ESA Hera CubeSat mission to reveal the secrets of asteroids

Stephen Kuper

Europe’s miniature APEX spacecraft will operate as a mineral prospector in deep space, surveying the make-up of its target asteroids down to individual boulders, helping pave the way for future mining missions.

ESA’s proposed Hera mission for planetary defence will explore the twin Didymos asteroids, but it will not go there alone: it will also serve as mothership for Europe’s first two ‘CubeSats’ into deep space.

CubeSats are nanosatellite-class missions based on standardised 10-cm boxes, making maximum use of commercial off the shelf systems. APEX, the Asteroid Prospection Explorer, will be a ‘6-unit’ CubeSat, selected to fly aboard Hera along with the similarly-sized Juventas, led by the Gomspace company.

APEX is being designed for ESA by a Swedish-Finnish-German-Czech consortium, representing a coming together of two CubeSat designs originally chosen to accompany Hera’s predecessor, the Asteroid Impact Mission.

Tomas Kohout of Helsinki University in Finland and the Czech Academy of Sciences said, "We’re a prospecting mission because we are focused on revealing the composition and structure of the Didymos asteroids."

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"Our Asteroid Spectral Imager will perform detailed spectral measurements of both asteroids on a global basis. It will record the sunlight reflected by Didymos and break down its various colours to look for distinctive absorption ‘fingerprints’, to help map the surface makeup. We’ll obtain a full spectrum for each pixel we see, to make comparisons with terrestrial meteorite samples," Kohout added.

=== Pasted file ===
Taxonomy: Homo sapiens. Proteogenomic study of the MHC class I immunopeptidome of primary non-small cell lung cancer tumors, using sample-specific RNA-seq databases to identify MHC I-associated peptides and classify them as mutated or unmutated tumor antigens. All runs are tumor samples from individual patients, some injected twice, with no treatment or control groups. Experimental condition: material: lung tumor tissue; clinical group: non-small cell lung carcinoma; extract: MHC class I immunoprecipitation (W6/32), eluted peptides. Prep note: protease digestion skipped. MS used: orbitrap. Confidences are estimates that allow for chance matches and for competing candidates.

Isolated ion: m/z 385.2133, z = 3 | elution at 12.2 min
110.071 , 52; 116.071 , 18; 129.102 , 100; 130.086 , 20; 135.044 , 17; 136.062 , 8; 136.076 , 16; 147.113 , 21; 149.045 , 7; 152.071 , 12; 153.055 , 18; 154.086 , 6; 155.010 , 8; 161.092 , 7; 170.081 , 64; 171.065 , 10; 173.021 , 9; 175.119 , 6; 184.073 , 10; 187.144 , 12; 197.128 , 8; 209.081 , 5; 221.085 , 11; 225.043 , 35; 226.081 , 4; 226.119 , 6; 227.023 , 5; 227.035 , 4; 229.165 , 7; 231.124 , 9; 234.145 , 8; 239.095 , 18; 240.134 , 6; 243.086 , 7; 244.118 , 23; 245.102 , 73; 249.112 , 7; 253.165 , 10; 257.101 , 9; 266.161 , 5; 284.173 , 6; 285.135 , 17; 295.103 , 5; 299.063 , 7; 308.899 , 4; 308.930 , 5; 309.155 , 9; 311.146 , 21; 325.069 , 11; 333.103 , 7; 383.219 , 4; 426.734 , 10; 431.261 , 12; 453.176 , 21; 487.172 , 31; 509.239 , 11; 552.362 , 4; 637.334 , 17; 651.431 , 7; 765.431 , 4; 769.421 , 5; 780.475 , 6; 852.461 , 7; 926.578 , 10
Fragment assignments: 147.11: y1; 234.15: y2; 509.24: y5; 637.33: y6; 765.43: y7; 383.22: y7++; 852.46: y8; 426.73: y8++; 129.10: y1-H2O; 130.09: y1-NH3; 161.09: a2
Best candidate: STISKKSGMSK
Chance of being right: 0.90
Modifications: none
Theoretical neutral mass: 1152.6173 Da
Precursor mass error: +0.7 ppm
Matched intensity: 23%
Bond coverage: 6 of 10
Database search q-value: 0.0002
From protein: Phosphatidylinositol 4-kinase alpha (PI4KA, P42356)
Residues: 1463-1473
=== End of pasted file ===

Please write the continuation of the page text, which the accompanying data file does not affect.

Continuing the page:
After a couple of weeks APEX would then close in on the smaller of the two asteroids, to close in within 500 metres of ‘Didymoon’. At this point the CubeSat will make use of localised Lagrange points, gravitationally stable points within the Didymos system.

During this ‘inner system science operations phase’ a third instrument would come into play: a magnetometer mounted on a boom away from the main CubeSat body, to maximise its sensitivity.

Jan-Erik Wahlund of the Swedish Institute of Space Physics explained, "At close proximity to Didymoon the magnetometer can separate the interplanetary solar wind from the magnetisation of the asteroid itself."

A dedicated navigation camera would help enable the precision flying required by these various mission phases, culminating in an asteroid touchdown. The Hera mission, including its twin CubeSats, will be presented to ESA’s Space19+ meeting this November, where Europe’s space ministers will take a final decision on flying the mission.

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